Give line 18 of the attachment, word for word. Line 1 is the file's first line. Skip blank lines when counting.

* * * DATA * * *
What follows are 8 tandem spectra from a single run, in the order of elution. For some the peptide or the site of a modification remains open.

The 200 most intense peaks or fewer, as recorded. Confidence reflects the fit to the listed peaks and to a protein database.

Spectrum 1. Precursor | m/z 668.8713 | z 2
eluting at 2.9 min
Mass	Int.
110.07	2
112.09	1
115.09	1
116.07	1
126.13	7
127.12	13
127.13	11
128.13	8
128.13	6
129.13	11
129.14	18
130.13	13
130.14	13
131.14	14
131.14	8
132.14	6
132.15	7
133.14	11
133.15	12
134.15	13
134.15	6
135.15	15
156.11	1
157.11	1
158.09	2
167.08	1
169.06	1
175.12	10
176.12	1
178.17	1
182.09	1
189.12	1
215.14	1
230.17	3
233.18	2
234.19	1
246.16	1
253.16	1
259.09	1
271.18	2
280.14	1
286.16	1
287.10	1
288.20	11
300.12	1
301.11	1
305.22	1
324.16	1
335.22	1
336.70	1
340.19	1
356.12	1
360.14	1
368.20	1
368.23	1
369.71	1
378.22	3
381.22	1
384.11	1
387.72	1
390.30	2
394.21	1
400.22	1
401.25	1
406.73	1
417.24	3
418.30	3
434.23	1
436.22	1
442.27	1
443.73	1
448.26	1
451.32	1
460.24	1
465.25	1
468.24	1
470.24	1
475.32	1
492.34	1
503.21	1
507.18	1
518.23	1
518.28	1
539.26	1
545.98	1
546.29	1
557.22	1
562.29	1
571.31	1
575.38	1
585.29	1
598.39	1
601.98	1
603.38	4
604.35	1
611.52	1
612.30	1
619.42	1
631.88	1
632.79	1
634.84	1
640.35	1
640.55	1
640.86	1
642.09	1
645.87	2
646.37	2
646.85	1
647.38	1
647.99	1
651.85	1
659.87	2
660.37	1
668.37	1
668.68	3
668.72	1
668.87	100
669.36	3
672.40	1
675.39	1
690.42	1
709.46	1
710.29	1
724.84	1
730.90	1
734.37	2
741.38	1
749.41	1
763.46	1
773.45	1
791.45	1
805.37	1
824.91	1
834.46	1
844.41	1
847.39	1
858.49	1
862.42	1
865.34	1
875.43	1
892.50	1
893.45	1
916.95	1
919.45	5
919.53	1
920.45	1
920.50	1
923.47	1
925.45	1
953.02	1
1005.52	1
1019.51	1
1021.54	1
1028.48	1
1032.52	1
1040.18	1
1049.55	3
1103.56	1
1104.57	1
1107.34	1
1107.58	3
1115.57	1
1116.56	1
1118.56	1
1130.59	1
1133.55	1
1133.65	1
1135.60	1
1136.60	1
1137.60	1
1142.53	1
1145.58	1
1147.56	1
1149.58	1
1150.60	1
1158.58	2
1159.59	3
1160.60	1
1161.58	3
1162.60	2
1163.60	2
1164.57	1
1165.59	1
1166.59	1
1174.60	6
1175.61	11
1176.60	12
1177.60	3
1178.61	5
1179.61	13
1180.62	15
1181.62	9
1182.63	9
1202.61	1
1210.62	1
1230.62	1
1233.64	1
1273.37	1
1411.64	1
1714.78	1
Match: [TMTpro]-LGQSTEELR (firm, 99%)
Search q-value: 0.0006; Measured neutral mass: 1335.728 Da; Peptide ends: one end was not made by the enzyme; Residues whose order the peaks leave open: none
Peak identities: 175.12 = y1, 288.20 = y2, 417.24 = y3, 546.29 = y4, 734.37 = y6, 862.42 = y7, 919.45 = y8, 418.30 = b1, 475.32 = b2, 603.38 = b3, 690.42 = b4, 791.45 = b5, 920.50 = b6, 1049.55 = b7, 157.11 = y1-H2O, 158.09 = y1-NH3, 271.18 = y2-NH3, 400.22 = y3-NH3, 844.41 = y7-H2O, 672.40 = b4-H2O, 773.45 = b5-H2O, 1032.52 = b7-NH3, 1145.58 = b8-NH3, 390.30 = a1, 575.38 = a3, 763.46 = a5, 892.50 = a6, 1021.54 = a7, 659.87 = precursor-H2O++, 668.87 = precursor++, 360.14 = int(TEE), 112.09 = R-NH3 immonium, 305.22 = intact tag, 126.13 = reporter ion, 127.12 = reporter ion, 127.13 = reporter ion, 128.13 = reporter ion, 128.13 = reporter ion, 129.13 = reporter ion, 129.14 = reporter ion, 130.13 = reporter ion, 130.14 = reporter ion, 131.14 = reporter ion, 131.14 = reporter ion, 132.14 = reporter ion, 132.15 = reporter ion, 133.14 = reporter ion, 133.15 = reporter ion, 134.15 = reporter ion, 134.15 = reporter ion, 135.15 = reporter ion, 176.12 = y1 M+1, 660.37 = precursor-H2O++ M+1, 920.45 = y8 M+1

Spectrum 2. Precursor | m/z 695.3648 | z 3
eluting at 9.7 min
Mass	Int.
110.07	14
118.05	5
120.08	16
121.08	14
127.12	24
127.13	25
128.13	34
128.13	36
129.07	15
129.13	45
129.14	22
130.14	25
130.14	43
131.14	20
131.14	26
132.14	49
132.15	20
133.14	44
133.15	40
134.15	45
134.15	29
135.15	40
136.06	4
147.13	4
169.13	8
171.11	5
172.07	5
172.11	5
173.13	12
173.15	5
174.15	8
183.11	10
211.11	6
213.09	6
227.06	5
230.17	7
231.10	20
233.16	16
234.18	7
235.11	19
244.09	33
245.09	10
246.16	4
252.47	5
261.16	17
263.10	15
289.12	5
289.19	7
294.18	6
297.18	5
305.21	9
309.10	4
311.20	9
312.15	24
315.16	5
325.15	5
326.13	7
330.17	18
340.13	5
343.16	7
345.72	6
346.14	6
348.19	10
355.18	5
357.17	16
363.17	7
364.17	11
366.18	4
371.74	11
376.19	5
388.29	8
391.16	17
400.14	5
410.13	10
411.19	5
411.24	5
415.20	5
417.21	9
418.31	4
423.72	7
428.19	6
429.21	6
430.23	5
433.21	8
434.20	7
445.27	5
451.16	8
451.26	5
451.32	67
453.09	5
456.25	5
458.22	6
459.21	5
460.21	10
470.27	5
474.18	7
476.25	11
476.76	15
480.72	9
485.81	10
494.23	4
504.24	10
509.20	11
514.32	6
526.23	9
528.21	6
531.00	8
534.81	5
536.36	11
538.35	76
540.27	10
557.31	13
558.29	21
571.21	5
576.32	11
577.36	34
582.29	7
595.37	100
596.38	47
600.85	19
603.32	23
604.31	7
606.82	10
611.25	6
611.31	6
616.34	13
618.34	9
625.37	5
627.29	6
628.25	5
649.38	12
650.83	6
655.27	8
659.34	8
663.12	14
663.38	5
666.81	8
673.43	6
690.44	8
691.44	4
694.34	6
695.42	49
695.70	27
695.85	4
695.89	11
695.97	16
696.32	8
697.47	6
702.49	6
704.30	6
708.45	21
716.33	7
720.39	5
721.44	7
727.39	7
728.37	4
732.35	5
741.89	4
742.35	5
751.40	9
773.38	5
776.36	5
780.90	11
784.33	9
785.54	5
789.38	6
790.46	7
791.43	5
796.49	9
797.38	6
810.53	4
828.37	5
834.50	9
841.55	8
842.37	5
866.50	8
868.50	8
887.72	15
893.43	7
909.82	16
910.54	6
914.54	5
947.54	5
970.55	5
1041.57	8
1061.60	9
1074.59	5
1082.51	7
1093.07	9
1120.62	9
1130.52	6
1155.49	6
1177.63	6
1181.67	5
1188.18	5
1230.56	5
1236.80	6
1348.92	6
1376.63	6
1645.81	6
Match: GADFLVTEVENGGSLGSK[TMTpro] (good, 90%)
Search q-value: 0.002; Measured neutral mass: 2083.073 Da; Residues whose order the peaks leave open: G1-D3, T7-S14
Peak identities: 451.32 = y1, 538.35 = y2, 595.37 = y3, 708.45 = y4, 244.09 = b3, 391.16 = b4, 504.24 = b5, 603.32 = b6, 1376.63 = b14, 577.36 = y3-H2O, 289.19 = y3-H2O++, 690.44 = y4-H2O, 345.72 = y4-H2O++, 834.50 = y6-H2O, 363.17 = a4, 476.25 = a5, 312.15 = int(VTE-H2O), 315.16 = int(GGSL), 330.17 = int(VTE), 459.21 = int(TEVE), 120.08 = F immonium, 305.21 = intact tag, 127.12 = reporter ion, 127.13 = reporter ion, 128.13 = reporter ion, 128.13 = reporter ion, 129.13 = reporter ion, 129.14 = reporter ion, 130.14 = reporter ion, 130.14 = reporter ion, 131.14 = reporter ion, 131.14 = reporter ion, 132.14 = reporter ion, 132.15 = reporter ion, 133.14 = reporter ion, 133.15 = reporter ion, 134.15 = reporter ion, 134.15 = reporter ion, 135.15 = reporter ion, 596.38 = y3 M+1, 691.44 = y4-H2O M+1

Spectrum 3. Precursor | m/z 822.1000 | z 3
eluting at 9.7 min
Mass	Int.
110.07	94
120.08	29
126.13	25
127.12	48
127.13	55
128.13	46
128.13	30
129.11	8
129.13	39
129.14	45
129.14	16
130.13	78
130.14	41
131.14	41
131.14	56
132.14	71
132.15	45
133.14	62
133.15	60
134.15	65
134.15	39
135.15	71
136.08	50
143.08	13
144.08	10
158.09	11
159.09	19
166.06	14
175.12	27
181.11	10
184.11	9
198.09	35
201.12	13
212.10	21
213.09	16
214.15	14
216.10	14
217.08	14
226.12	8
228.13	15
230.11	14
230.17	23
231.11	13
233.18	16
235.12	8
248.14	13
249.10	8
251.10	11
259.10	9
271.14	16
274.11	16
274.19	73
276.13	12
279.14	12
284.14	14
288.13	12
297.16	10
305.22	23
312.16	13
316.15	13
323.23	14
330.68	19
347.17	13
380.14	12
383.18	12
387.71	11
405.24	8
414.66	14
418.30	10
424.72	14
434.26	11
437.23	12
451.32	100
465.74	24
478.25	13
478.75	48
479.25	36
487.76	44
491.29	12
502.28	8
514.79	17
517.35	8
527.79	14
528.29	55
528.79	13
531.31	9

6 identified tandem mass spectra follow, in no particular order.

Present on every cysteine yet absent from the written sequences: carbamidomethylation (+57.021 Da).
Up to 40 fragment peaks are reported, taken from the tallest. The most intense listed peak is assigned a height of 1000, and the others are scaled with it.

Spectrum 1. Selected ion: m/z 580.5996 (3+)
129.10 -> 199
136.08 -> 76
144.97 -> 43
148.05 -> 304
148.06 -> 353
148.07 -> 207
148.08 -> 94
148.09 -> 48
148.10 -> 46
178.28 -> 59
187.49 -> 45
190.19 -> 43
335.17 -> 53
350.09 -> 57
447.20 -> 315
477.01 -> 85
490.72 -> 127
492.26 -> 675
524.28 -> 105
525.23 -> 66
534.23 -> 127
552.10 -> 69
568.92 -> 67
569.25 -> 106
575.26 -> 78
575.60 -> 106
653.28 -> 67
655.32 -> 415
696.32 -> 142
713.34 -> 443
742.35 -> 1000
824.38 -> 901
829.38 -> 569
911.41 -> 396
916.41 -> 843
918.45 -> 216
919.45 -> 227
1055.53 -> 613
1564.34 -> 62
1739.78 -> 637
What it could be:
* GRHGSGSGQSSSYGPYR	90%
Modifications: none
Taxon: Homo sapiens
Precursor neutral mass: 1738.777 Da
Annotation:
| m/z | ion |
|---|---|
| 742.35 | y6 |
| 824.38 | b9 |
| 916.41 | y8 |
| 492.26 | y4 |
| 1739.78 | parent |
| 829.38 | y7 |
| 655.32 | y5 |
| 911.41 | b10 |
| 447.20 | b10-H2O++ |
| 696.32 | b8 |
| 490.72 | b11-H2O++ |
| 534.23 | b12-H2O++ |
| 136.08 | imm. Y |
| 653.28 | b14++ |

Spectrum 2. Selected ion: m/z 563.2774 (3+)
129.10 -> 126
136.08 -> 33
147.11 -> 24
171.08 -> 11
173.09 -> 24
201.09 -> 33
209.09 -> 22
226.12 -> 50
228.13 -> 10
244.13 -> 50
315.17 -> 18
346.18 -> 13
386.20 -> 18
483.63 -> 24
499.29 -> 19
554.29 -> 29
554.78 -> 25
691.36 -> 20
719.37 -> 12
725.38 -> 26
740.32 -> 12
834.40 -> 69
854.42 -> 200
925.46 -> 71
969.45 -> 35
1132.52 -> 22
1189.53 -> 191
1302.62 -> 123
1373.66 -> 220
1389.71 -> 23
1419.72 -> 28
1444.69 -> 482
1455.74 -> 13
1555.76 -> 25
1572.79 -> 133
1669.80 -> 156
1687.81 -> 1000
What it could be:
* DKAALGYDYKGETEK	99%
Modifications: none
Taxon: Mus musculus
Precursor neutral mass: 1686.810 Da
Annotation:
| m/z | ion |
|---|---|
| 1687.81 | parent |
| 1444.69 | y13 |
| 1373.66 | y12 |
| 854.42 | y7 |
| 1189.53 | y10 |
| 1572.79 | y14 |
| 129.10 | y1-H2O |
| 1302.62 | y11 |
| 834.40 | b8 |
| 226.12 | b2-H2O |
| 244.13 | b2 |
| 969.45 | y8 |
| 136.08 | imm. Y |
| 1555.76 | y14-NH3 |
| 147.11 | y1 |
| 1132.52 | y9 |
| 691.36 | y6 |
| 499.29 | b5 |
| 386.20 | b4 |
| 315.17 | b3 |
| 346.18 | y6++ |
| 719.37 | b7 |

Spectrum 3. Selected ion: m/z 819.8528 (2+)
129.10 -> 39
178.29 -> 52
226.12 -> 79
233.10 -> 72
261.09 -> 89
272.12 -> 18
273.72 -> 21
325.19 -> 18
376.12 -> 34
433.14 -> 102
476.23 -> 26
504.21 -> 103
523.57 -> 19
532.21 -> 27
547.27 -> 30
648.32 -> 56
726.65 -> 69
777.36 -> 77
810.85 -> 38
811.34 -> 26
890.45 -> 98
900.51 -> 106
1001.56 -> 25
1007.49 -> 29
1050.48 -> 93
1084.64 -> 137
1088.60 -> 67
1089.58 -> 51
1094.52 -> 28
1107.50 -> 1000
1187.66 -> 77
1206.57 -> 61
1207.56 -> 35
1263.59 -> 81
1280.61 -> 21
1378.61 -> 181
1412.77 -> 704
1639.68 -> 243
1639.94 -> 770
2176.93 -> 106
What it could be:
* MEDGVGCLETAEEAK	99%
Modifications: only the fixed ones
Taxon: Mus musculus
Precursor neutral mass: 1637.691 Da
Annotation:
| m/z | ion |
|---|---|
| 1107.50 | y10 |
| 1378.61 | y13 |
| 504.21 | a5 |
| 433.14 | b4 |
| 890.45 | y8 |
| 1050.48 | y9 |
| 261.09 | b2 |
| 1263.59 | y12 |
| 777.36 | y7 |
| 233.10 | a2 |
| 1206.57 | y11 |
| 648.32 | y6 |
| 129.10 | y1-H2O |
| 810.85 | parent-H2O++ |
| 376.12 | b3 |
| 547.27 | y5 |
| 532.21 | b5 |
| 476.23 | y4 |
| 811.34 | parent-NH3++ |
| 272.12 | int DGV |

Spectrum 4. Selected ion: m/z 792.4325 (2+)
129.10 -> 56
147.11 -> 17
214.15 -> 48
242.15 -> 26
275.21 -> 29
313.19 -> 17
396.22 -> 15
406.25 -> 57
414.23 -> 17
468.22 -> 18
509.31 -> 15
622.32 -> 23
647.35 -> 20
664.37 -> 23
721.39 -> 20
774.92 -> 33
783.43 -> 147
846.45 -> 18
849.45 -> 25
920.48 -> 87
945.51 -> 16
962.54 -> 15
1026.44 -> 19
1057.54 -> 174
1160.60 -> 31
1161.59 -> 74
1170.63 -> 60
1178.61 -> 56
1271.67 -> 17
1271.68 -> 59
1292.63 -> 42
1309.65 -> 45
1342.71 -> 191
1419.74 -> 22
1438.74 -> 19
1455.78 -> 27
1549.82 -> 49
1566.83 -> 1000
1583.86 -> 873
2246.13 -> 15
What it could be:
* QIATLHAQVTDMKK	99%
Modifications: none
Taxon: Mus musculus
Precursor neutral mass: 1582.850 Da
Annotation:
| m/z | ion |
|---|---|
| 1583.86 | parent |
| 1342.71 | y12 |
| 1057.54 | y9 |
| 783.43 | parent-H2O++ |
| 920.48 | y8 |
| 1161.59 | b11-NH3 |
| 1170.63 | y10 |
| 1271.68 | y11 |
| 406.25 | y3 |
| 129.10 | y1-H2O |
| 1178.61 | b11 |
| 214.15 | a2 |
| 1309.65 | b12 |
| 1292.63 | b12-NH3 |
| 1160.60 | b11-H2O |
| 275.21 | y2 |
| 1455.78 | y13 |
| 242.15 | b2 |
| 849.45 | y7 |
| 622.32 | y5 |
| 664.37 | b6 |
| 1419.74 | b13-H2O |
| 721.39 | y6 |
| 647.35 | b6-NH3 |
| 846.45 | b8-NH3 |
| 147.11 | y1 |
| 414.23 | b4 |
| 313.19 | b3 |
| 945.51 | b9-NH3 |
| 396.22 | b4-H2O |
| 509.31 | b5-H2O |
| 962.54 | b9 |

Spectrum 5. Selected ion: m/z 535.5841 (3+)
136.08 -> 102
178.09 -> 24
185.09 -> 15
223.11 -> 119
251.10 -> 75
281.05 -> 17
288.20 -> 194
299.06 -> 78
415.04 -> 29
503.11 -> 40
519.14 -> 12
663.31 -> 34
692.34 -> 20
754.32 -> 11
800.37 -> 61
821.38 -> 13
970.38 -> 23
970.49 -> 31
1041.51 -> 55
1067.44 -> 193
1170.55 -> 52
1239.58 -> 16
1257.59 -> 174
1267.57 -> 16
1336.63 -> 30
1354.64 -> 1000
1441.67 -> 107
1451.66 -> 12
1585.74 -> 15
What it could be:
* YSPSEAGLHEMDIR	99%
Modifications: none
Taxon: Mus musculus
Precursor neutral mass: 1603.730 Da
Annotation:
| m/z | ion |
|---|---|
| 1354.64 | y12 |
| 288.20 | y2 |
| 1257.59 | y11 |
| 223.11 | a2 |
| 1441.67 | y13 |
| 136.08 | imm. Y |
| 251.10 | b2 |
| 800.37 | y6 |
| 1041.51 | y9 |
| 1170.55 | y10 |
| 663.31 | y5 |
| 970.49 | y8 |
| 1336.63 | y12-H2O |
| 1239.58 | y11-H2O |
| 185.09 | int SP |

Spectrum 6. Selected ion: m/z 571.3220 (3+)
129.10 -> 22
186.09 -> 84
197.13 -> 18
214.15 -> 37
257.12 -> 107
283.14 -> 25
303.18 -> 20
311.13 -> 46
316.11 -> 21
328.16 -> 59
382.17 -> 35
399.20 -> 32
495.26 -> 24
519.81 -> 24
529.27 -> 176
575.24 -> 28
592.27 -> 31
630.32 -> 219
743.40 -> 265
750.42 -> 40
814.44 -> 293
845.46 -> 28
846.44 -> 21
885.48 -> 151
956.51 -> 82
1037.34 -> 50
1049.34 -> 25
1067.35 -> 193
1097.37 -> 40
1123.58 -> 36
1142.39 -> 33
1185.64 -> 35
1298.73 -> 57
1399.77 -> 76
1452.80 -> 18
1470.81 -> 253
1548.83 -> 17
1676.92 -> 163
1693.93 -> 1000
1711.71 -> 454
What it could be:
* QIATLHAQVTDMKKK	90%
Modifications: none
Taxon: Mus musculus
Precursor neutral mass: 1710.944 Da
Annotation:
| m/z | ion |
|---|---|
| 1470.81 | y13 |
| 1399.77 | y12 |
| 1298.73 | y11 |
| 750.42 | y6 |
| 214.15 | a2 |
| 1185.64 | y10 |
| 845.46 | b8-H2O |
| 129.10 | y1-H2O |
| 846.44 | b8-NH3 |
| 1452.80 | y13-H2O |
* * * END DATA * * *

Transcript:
130.14	13